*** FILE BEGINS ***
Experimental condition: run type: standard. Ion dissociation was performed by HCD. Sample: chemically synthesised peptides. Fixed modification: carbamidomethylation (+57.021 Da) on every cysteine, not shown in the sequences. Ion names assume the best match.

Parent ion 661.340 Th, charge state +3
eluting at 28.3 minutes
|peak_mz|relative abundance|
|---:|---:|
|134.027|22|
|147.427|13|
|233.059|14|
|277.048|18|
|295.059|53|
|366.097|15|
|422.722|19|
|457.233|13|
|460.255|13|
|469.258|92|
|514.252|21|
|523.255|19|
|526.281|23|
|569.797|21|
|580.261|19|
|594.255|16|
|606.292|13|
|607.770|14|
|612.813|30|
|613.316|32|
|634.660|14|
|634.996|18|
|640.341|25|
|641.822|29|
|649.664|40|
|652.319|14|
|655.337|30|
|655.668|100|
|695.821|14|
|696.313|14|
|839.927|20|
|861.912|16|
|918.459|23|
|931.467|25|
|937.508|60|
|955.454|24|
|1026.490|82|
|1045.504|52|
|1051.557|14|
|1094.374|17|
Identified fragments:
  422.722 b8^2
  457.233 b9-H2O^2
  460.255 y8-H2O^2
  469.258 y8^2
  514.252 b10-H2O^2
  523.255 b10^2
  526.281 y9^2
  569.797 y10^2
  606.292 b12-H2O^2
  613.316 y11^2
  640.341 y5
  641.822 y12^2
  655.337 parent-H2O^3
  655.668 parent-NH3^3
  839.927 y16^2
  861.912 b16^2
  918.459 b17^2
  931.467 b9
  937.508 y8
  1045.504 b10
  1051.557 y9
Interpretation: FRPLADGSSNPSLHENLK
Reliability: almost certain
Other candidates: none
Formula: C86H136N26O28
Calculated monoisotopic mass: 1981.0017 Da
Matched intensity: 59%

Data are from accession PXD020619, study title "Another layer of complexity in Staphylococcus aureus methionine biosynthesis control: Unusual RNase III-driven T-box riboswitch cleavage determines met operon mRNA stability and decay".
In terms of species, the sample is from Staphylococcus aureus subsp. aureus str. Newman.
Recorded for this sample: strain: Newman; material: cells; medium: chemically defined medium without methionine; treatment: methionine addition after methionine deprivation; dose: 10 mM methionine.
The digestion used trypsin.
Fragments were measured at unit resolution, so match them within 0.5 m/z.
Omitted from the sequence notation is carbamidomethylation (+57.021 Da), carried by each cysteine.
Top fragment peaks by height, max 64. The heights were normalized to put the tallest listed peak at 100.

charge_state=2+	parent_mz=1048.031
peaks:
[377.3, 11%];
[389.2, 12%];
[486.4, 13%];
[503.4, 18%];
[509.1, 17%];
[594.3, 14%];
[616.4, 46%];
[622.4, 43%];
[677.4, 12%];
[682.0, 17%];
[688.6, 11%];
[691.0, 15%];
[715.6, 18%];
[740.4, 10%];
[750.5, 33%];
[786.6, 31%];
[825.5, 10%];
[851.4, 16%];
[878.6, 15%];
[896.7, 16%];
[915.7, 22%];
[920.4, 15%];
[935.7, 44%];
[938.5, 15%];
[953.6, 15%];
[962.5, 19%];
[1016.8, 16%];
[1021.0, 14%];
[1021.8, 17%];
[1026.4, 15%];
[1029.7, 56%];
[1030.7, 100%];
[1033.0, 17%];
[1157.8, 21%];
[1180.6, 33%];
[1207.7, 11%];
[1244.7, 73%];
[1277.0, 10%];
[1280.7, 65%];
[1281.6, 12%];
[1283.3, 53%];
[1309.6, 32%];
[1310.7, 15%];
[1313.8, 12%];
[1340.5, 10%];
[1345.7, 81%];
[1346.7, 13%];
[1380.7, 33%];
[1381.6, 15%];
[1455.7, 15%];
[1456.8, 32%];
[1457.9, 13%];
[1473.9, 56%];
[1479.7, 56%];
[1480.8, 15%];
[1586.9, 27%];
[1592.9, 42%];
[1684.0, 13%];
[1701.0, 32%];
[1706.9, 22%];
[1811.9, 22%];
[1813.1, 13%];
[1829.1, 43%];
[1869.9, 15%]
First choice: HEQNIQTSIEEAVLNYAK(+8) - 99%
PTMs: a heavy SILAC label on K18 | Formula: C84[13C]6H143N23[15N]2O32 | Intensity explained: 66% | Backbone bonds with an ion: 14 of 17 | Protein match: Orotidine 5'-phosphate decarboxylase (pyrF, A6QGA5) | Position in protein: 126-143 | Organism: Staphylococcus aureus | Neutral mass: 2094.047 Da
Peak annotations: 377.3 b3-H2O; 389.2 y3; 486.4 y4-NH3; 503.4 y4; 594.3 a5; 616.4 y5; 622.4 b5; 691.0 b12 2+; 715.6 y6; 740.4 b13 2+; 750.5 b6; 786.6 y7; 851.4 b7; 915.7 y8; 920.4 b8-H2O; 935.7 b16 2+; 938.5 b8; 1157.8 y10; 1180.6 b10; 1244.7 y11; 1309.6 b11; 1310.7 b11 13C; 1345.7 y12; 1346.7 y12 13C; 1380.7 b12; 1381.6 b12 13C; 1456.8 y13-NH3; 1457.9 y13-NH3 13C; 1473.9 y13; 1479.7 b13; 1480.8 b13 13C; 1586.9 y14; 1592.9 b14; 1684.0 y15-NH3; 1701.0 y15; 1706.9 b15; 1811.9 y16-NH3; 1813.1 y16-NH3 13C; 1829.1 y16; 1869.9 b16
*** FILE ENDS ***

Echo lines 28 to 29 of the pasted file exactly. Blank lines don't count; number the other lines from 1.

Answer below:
|640.341|25|
|641.822|29|